The Ghana Tree

My journey to Ghana. An account of what I see, learn, feel, and experience. My Story and the Stories I come across.

Monday, December 13, 2010

Chairman and Jewish Men

I apologize for the delay in posting anything about my village stay last week, so here is a brief recap of what took place. I was staying in Wovouguma this week which is the sister community to Wovougu and the “ma” indicates that it does not have a chief; the chief being in Wovougu. The two communities are close together and in addition to sharing a chief they also share a water source and primary school. I was excited to be back in a village after my early departure the week before.

Wovouguma would not be the idea reintroduction to village life. My three days there were occupied with a constant fight with the village chairman. He did absolutely nothing to aid me in my work and appeared completely uninterested in what I was doing. As a result the training and the week went horribly. By Wednesday I was completely worn down and nearly caused a riot as I left. After rescheduling training sessions and arguing with the chairman I finally just canceled the student training on the last day and left. I kind of felt like I was “getting out of Dodge.” I have completely adapted to “African time” while in the village and understand that my training will not be attended by everyone that it should but this week were past the norm. This was largely caused by the lack of work by the chairman, whose job it is to organize the community for RUSODEF activities. A combination of not caring and laziness resulted in horrible training sessions. This by far was the worse example of African apathy and entitlement I have experienced. First they placed little importance on the training but then when it was not delivered to them—at their convenience, when I left it was two hours after the training was suppose to start—they became upset. Before I left I did give the training to one boy who had always been on time and both days had rode his bicycle back and forth between the school and the community looking for students to attend.

While I was in a constant and frustrating battle with the chairman Sabrina and Sophi two Belgium volunteers were enjoying and learning about village life. Walisu had previously trained women in the villages to host visitors and I had extended this opportunity to the volunteers that I am friends with, and after several months in Tamale most are looking for a new experience. They spent one night and two days in the village shadowed the women in their host compound. They carried water on their heads from the dam, cleaned the compound and cooked, and went to the farm and harvested rice which in the course of doing received several blisters which were of great concern to all the villagers. They really enjoyed it I am going to try and expand this side of RUSODEF by word of mouth and by putting up flyers in the volunteer organizations in Tamale. The money that they paid went directly to the women they stayed with and is a huge help to them.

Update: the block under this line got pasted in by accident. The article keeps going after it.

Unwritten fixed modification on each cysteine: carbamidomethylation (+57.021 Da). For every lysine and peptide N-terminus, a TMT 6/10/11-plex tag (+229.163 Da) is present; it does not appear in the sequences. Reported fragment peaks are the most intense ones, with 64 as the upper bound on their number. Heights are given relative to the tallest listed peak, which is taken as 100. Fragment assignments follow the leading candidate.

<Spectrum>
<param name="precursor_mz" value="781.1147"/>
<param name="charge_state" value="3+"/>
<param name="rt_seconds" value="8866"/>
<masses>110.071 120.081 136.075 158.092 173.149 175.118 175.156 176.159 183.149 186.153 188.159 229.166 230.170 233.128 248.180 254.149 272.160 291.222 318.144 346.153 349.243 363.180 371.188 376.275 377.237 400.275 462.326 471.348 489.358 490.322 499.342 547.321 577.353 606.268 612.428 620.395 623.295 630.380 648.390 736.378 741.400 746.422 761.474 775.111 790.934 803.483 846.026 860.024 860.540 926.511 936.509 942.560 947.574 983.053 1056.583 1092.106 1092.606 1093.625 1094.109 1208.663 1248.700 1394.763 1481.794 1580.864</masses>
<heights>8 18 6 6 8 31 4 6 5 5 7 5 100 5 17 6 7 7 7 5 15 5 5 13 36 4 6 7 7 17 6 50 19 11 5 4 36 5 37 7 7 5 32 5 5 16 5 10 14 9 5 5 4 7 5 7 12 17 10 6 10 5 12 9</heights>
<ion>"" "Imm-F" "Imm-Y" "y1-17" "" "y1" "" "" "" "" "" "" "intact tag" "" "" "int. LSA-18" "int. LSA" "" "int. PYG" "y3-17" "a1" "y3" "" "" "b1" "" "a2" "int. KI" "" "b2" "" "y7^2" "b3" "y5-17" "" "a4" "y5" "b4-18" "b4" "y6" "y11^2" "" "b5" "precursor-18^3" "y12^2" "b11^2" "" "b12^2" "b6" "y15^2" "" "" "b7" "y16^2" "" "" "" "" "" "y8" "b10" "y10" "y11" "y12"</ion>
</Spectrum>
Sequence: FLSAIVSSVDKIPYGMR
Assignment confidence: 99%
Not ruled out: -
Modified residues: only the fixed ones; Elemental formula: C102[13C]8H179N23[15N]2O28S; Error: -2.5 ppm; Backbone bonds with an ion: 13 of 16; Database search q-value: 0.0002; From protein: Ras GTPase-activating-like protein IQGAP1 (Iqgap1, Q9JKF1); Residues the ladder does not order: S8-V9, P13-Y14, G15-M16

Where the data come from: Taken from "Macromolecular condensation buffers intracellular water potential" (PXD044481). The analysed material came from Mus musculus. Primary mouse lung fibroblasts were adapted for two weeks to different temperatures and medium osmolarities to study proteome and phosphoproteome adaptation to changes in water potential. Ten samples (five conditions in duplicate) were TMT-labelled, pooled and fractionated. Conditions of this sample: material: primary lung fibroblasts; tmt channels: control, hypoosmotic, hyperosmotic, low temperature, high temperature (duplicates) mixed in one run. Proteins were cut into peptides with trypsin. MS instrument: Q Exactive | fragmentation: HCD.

I am scrambling to get out the door this morning but want to give you a brief overview of my weekend trip. We returned to the Kintampo area that we visited several weeks ago. This trip was organized by one of the volunteer organizations and would include several stops as well as spending the Saturday night in a guest house. A TroTro was rented and we set out at 6am Saturday morning. The first stop was the town of Boyum which is set in an almost mountainous valley. Here we hiked to a rocky outcrop and to a very beautiful waterfall. After this we drove about an hour to our guest house. This was located at Operation Hand in Hand, a center for handicapped children.

This is an incredibly well run and nice organization and something that is desperately needed. It was set up in 1992 by a Dutch women and her American husband and while they no longer run they have built a house in the grounds and spend most of their time living there. I wish I could fill you in more on the organization but I am short on time—it is wonderfully well run. I do want to quick tell you about Bob. Bob is an eighty year old retired Jewish banker from Chicago who loves to sing Frank Sinatra songs and tell jokes. That is a good way to describe him but he is one of those people’s whose personality is so huge that it is impossible to do it justice with just words. When I returned from the village this week I will try to do a better recap of the weekends activities and post a few pictures, also I might make another trip down to Hand in Hand in February.

This week I return to Wovougu and hope that the early successes I had there previuolsy continue because after last week I need a good village stay. I will also be joined by the two American volunteers, Katie and Nikki, as they are coming out for a stay in the village and I hope they enjoy it as much as Sophi and Sabrina did.   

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